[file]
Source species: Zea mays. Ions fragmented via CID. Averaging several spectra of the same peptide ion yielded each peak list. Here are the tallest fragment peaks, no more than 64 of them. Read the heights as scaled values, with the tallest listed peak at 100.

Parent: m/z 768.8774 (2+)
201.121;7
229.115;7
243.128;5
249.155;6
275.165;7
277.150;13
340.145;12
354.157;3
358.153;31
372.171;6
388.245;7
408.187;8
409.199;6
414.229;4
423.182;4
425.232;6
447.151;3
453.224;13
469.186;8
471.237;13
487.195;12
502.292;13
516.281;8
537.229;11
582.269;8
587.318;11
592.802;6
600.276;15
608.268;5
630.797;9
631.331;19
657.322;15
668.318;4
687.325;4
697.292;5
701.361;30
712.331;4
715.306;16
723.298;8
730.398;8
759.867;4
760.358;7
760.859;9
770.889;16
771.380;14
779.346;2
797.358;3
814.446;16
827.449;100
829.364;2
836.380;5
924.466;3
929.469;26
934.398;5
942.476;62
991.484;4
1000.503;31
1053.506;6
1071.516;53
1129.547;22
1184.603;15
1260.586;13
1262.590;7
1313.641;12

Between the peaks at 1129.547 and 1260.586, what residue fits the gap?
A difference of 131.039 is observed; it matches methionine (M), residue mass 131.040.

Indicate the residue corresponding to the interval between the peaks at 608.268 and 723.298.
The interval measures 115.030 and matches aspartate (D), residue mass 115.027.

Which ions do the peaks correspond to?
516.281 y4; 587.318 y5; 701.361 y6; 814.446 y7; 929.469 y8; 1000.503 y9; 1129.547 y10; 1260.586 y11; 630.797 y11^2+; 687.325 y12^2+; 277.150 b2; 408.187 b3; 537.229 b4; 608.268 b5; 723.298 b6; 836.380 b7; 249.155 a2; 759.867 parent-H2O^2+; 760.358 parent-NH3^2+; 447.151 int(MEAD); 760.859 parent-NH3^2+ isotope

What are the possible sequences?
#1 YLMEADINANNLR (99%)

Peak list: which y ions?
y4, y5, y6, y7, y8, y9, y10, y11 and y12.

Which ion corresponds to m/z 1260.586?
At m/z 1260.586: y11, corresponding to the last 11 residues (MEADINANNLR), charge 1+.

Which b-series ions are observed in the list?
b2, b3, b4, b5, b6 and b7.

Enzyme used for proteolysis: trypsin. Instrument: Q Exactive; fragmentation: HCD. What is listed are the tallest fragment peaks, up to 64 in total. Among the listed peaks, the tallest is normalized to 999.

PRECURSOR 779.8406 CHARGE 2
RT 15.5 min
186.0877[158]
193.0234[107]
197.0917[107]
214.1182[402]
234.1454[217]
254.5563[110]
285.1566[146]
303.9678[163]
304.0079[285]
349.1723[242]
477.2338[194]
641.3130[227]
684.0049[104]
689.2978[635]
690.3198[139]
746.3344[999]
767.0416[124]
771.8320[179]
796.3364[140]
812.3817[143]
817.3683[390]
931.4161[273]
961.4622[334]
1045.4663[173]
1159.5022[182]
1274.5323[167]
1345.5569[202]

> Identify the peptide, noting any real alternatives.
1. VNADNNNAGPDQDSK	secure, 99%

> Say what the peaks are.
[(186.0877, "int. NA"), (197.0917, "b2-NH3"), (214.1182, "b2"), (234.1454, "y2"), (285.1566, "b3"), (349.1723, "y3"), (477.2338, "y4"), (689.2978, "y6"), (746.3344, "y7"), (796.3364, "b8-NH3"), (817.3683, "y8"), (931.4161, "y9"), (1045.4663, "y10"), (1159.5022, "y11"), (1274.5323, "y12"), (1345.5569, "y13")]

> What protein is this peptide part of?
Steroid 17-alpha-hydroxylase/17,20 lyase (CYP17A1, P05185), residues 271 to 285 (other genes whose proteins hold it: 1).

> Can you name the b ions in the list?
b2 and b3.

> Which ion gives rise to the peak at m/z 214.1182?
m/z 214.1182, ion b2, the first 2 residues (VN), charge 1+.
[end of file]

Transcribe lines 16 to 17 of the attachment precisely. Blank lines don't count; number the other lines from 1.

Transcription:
414.229;4
423.182;4